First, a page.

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Trick-or-treating children

Safe Practices for a Healthy Halloween

While candy, costumes and fun with friends are the top priorities for most children and teens during Halloween, parents are more concerned with safety and health. It’s every parent’s nightmare for this night of pretend spookiness to turn into real terror. As a parent, what can you do to keep your child safe during this night of frantic activities?

The physicians at Advance ER propose the following tips to make Halloween a howling fun success for the kids:

  • Front-load for Success

Before your child even goes out the door, sit down and review these common safety rules:

  • crossing the street
  • looking for traffic
  • being seen by drivers
  • walking instead of running
  • using crosswalks or corners properly
  • waiting in line
  • avoiding lighted pumpkins
  • walking on sidewalks instead of lawns
  • what to do if invited inside a house
  • how to talk to strangers
  • leave any situation that feels wrong
  • don’t text or talk on the phone while walking and don’t wear earphones
  • only go to houses with outside lights on
  • don’t pet a strange dog
  • plan your route and stick to it
  1. Direct Supervision

It’s a distant memory from our childhoods of being able to run wild through the neighborhood and eat everything handed to us. Parents today have to know where their children are and who gave them what treat. Just making sure they are safely crossing the road is enough reason to go with your child for Trick-or-Treating.

“Every year we see a heart-wrenching case of a child who was struck by a car or was somehow knocked down and trampled on Halloween,” said Advance ER physician, Dr. Joseph Meier. “Concussions, fractures, contusions…these are the happy endings to such encounters. Not all of them have happy endings.”

  1. Candy Cop

Prepare your child in advance to bring back all of the treats for you to inspect before he or she consumes anything. Here are some ideas of what kind of warning signs to look for:

  • Torn wrappers, opened ends, small incisions or poke holes
  • Small size – choking hazard
  • Homemade treats (unless given by a trusted friend)

Have a plan in place for how many treats can be consumed and when, and make sure you explain this plan to your child. Some people choose to donate the leftovers to their church, work or class at school to remove the temptation of too much candy at home.

  1. Let There Be Light

Before Halloween comes, consider ways to add some light to the situation. Tripping on broken sidewalks, stepping in unseen depressions in lawns and stumbling on steps can all be avoided with a good flashlight if you are planning on being out after dark. Glow sticks are easily accessible in most stores and can be tied with yarn or string to belt loops, pinned to the back of costumes or fastened around wrists to make your child more visible to traffic. Reflective tape is a smart addition to costumes.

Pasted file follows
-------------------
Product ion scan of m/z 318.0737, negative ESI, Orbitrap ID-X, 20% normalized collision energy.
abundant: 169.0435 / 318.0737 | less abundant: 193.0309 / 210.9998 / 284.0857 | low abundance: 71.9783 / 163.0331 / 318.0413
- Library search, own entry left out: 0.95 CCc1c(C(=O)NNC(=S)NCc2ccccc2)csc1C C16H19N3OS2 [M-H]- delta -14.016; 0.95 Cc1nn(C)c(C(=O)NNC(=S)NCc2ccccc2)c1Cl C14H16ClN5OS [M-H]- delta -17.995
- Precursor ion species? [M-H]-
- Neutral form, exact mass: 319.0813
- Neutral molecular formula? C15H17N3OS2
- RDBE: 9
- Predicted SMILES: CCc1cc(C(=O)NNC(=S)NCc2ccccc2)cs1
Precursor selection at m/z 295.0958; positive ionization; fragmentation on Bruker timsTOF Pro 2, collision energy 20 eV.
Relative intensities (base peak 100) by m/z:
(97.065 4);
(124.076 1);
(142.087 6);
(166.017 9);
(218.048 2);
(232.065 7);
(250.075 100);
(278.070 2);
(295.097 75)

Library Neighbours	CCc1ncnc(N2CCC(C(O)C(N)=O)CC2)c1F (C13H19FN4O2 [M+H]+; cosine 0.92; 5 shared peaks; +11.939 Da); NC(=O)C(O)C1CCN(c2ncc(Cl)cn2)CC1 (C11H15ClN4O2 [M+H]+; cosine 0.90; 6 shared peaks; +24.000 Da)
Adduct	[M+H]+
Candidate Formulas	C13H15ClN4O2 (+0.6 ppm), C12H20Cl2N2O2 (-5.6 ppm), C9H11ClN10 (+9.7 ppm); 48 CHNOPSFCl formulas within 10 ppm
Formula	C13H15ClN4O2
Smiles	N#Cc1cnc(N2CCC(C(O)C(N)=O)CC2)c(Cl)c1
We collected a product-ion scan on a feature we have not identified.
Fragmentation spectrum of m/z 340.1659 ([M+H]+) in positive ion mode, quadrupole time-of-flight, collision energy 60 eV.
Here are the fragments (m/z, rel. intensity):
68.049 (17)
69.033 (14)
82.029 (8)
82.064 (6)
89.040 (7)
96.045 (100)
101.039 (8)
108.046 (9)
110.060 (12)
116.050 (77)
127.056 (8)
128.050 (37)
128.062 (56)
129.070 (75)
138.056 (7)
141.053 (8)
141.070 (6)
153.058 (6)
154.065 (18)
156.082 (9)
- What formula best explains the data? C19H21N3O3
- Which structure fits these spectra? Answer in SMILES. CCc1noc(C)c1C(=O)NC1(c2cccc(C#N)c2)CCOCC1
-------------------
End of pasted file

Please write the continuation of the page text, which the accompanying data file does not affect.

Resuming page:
“Spraining an ankle in a stranger’s yard can put a fast end to a night that should be fun,” said Dr. Meier. “Insist on a flashlight with fresh batteries for each person for maximum safety. Accidents do happen, no matter how prepared you are, so feel free to drop by Advance ER where we have X-ray and imaging equipment ready when you need us.”

  1. Costume Choices

When looking at costumes, consider clear vision as a #1 priority. If it’s a big mask with small eye holes, chances are good that your child will not be able to see at a crucial moment to avoid an injury. A better choice would be face paint and designed headbands or hats that pull off the theme of the costume without compromising vision. Make sure the costume doesn’t go past the knees which can be a tripping hazard and a jack-o-lantern fire hazard.

  1. Try Something New

If you don’t have a known safe place for your child to go Trick-or-Treating, consider one of the many community events as a more than equal substitute. Church events, library gatherings, community parties and more promise a full night of fun and games, candy and accountability.

You can relax knowing your child can be better supervised in a more controlled setting. Or, host your own party with a handful of favorite people and let your child help with the planning and preparation.

Open All Night on Halloween & Beyond

At Advance ER, our caring physicians and friendly staff wish your children a safe and fun Halloween. At our two locations, Galleria Area on Inwood and Park Cities on W. Lover’s Lane, we’re open 24/7 with No Waitcare available to patients of all ages. Advance ER…the right care in the right place at the right time.

Meet Dr. Meier:

Dr. Joseph Meier is board-certified in emergency medicine and he received his medical degree, with honors, from Mayo Medical School, Rochester, MN.

He completed his emergency medicine residency at UC Davis, Sacramento, CA, where he pioneered ultrasound protocols and chest pain protocols.